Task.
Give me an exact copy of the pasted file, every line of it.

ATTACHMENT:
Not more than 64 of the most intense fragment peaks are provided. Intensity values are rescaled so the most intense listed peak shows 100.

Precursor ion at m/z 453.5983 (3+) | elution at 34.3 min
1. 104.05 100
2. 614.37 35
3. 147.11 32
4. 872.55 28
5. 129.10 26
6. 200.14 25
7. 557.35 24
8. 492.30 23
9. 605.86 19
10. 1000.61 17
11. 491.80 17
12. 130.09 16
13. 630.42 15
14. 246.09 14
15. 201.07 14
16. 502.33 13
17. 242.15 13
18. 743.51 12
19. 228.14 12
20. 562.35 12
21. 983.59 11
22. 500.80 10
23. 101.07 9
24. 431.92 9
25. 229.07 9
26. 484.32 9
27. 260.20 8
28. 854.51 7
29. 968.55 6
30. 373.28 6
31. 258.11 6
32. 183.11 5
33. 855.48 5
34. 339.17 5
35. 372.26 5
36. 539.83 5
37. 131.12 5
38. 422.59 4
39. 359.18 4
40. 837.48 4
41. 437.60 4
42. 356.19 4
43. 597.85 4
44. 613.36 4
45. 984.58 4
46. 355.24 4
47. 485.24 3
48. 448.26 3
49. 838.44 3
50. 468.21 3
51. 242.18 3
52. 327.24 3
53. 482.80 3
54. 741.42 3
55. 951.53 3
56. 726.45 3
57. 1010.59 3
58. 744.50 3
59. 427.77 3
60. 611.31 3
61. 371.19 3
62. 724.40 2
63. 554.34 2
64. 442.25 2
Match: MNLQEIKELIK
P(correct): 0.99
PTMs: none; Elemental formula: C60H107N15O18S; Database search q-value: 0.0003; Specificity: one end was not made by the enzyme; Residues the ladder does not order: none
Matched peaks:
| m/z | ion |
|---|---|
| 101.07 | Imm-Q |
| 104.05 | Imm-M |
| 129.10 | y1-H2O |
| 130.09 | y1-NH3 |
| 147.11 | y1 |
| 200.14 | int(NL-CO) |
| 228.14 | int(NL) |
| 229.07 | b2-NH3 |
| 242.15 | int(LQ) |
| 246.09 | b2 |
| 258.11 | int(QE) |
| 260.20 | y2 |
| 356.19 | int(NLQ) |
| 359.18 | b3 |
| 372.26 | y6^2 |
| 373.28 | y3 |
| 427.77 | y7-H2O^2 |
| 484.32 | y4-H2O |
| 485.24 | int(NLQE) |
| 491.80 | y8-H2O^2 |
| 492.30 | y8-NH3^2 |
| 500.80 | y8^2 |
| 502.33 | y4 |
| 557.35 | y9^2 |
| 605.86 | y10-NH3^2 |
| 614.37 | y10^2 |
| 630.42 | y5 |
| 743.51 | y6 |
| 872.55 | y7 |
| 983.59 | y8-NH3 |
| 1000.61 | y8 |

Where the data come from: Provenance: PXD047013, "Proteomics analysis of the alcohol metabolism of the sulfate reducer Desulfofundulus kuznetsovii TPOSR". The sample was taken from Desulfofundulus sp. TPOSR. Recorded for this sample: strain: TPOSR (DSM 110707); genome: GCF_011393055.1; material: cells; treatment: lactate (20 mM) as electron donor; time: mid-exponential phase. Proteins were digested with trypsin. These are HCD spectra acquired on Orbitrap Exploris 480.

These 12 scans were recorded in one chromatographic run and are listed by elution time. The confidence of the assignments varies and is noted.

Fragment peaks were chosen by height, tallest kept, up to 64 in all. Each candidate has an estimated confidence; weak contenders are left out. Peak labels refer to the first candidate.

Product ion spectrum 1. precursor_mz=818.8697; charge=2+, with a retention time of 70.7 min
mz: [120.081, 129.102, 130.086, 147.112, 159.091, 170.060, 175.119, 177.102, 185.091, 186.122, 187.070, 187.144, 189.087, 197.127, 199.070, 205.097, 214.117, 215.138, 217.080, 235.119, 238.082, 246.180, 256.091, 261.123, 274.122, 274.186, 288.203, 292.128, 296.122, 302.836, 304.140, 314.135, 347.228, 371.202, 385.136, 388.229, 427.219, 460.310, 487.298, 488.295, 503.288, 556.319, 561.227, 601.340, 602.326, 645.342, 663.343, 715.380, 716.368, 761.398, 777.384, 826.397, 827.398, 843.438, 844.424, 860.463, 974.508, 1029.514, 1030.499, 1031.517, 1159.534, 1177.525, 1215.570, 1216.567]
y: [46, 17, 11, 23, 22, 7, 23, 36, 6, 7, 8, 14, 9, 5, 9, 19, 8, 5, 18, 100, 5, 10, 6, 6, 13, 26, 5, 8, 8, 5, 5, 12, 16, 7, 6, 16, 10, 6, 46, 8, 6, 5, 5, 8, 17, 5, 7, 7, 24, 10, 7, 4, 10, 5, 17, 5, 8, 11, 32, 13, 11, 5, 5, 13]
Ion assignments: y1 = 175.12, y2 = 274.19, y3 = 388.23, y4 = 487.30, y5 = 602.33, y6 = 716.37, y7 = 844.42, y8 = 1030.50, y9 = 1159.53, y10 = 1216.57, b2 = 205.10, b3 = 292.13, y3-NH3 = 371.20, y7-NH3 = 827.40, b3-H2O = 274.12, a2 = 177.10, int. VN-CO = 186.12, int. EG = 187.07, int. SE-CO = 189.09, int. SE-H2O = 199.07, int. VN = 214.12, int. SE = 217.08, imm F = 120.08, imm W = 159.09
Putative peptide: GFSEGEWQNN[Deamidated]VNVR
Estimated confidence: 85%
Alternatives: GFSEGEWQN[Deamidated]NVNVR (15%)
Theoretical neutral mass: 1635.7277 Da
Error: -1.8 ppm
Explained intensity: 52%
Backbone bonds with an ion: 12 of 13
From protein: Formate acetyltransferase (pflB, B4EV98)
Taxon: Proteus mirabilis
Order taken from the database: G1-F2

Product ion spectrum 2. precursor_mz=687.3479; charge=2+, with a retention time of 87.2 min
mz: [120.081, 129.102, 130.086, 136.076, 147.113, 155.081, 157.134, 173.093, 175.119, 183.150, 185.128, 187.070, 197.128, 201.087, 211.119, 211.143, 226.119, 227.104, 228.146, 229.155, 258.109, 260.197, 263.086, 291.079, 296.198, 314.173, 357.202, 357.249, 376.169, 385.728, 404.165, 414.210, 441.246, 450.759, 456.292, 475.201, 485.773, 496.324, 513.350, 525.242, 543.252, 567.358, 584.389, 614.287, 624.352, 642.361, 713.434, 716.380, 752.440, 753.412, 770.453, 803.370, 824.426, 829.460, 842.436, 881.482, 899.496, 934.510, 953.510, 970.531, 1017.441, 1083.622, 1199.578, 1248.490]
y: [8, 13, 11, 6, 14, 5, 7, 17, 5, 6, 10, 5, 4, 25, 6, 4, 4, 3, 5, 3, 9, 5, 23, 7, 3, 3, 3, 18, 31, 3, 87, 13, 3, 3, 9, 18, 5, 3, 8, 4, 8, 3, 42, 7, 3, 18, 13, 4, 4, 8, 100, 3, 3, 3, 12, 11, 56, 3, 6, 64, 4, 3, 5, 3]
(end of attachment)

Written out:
Not more than 64 of the most intense fragment peaks are provided. Intensity values are rescaled so the most intense listed peak shows 100.

Precursor ion at m/z 453.5983 (3+) | elution at 34.3 min
1. 104.05 100
2. 614.37 35
3. 147.11 32
4. 872.55 28
5. 129.10 26
6. 200.14 25
7. 557.35 24
8. 492.30 23
9. 605.86 19
10. 1000.61 17
11. 491.80 17
12. 130.09 16
13. 630.42 15
14. 246.09 14
15. 201.07 14
16. 502.33 13
17. 242.15 13
18. 743.51 12
19. 228.14 12
20. 562.35 12
21. 983.59 11
22. 500.80 10
23. 101.07 9
24. 431.92 9
25. 229.07 9
26. 484.32 9
27. 260.20 8
28. 854.51 7
29. 968.55 6
30. 373.28 6
31. 258.11 6
32. 183.11 5
33. 855.48 5
34. 339.17 5
35. 372.26 5
36. 539.83 5
37. 131.12 5
38. 422.59 4
39. 359.18 4
40. 837.48 4
41. 437.60 4
42. 356.19 4
43. 597.85 4
44. 613.36 4
45. 984.58 4
46. 355.24 4
47. 485.24 3
48. 448.26 3
49. 838.44 3
50. 468.21 3
51. 242.18 3
52. 327.24 3
53. 482.80 3
54. 741.42 3
55. 951.53 3
56. 726.45 3
57. 1010.59 3
58. 744.50 3
59. 427.77 3
60. 611.31 3
61. 371.19 3
62. 724.40 2
63. 554.34 2
64. 442.25 2
Match: MNLQEIKELIK
P(correct): 0.99
PTMs: none; Elemental formula: C60H107N15O18S; Database search q-value: 0.0003; Specificity: one end was not made by the enzyme; Residues the ladder does not order: none
Matched peaks:
| m/z | ion |
|---|---|
| 101.07 | Imm-Q |
| 104.05 | Imm-M |
| 129.10 | y1-H2O |
| 130.09 | y1-NH3 |
| 147.11 | y1 |
| 200.14 | int(NL-CO) |
| 228.14 | int(NL) |
| 229.07 | b2-NH3 |
| 242.15 | int(LQ) |
| 246.09 | b2 |
| 258.11 | int(QE) |
| 260.20 | y2 |
| 356.19 | int(NLQ) |
| 359.18 | b3 |
| 372.26 | y6^2 |
| 373.28 | y3 |
| 427.77 | y7-H2O^2 |
| 484.32 | y4-H2O |
| 485.24 | int(NLQE) |
| 491.80 | y8-H2O^2 |
| 492.30 | y8-NH3^2 |
| 500.80 | y8^2 |
| 502.33 | y4 |
| 557.35 | y9^2 |
| 605.86 | y10-NH3^2 |
| 614.37 | y10^2 |
| 630.42 | y5 |
| 743.51 | y6 |
| 872.55 | y7 |
| 983.59 | y8-NH3 |
| 1000.61 | y8 |

Where the data come from: Provenance: PXD047013, "Proteomics analysis of the alcohol metabolism of the sulfate reducer Desulfofundulus kuznetsovii TPOSR". The sample was taken from Desulfofundulus sp. TPOSR. Recorded for this sample: strain: TPOSR (DSM 110707); genome: GCF_011393055.1; material: cells; treatment: lactate (20 mM) as electron donor; time: mid-exponential phase. Proteins were digested with trypsin. These are HCD spectra acquired on Orbitrap Exploris 480.

These 12 scans were recorded in one chromatographic run and are listed by elution time. The confidence of the assignments varies and is noted.

Fragment peaks were chosen by height, tallest kept, up to 64 in all. Each candidate has an estimated confidence; weak contenders are left out. Peak labels refer to the first candidate.

Product ion spectrum 1. precursor_mz=818.8697; charge=2+, with a retention time of 70.7 min
mz: [120.081, 129.102, 130.086, 147.112, 159.091, 170.060, 175.119, 177.102, 185.091, 186.122, 187.070, 187.144, 189.087, 197.127, 199.070, 205.097, 214.117, 215.138, 217.080, 235.119, 238.082, 246.180, 256.091, 261.123, 274.122, 274.186, 288.203, 292.128, 296.122, 302.836, 304.140, 314.135, 347.228, 371.202, 385.136, 388.229, 427.219, 460.310, 487.298, 488.295, 503.288, 556.319, 561.227, 601.340, 602.326, 645.342, 663.343, 715.380, 716.368, 761.398, 777.384, 826.397, 827.398, 843.438, 844.424, 860.463, 974.508, 1029.514, 1030.499, 1031.517, 1159.534, 1177.525, 1215.570, 1216.567]
y: [46, 17, 11, 23, 22, 7, 23, 36, 6, 7, 8, 14, 9, 5, 9, 19, 8, 5, 18, 100, 5, 10, 6, 6, 13, 26, 5, 8, 8, 5, 5, 12, 16, 7, 6, 16, 10, 6, 46, 8, 6, 5, 5, 8, 17, 5, 7, 7, 24, 10, 7, 4, 10, 5, 17, 5, 8, 11, 32, 13, 11, 5, 5, 13]
Ion assignments: y1 = 175.12, y2 = 274.19, y3 = 388.23, y4 = 487.30, y5 = 602.33, y6 = 716.37, y7 = 844.42, y8 = 1030.50, y9 = 1159.53, y10 = 1216.57, b2 = 205.10, b3 = 292.13, y3-NH3 = 371.20, y7-NH3 = 827.40, b3-H2O = 274.12, a2 = 177.10, int. VN-CO = 186.12, int. EG = 187.07, int. SE-CO = 189.09, int. SE-H2O = 199.07, int. VN = 214.12, int. SE = 217.08, imm F = 120.08, imm W = 159.09
Putative peptide: GFSEGEWQNN[Deamidated]VNVR
Estimated confidence: 85%
Alternatives: GFSEGEWQN[Deamidated]NVNVR (15%)
Theoretical neutral mass: 1635.7277 Da
Error: -1.8 ppm
Explained intensity: 52%
Backbone bonds with an ion: 12 of 13
From protein: Formate acetyltransferase (pflB, B4EV98)
Taxon: Proteus mirabilis
Order taken from the database: G1-F2

Product ion spectrum 2. precursor_mz=687.3479; charge=2+, with a retention time of 87.2 min
mz: [120.081, 129.102, 130.086, 136.076, 147.113, 155.081, 157.134, 173.093, 175.119, 183.150, 185.128, 187.070, 197.128, 201.087, 211.119, 211.143, 226.119, 227.104, 228.146, 229.155, 258.109, 260.197, 263.086, 291.079, 296.198, 314.173, 357.202, 357.249, 376.169, 385.728, 404.165, 414.210, 441.246, 450.759, 456.292, 475.201, 485.773, 496.324, 513.350, 525.242, 543.252, 567.358, 584.389, 614.287, 624.352, 642.361, 713.434, 716.380, 752.440, 753.412, 770.453, 803.370, 824.426, 829.460, 842.436, 881.482, 899.496, 934.510, 953.510, 970.531, 1017.441, 1083.622, 1199.578, 1248.490]
y: [8, 13, 11, 6, 14, 5, 7, 17, 5, 6, 10, 5, 4, 25, 6, 4, 4, 3, 5, 3, 9, 5, 23, 7, 3, 3, 3, 18, 31, 3, 87, 13, 3, 3, 9, 18, 5, 3, 8, 4, 8, 3, 42, 7, 3, 18, 13, 4, 4, 8, 100, 3, 3, 3, 12, 11, 56, 3, 6, 64, 4, 3, 5, 3]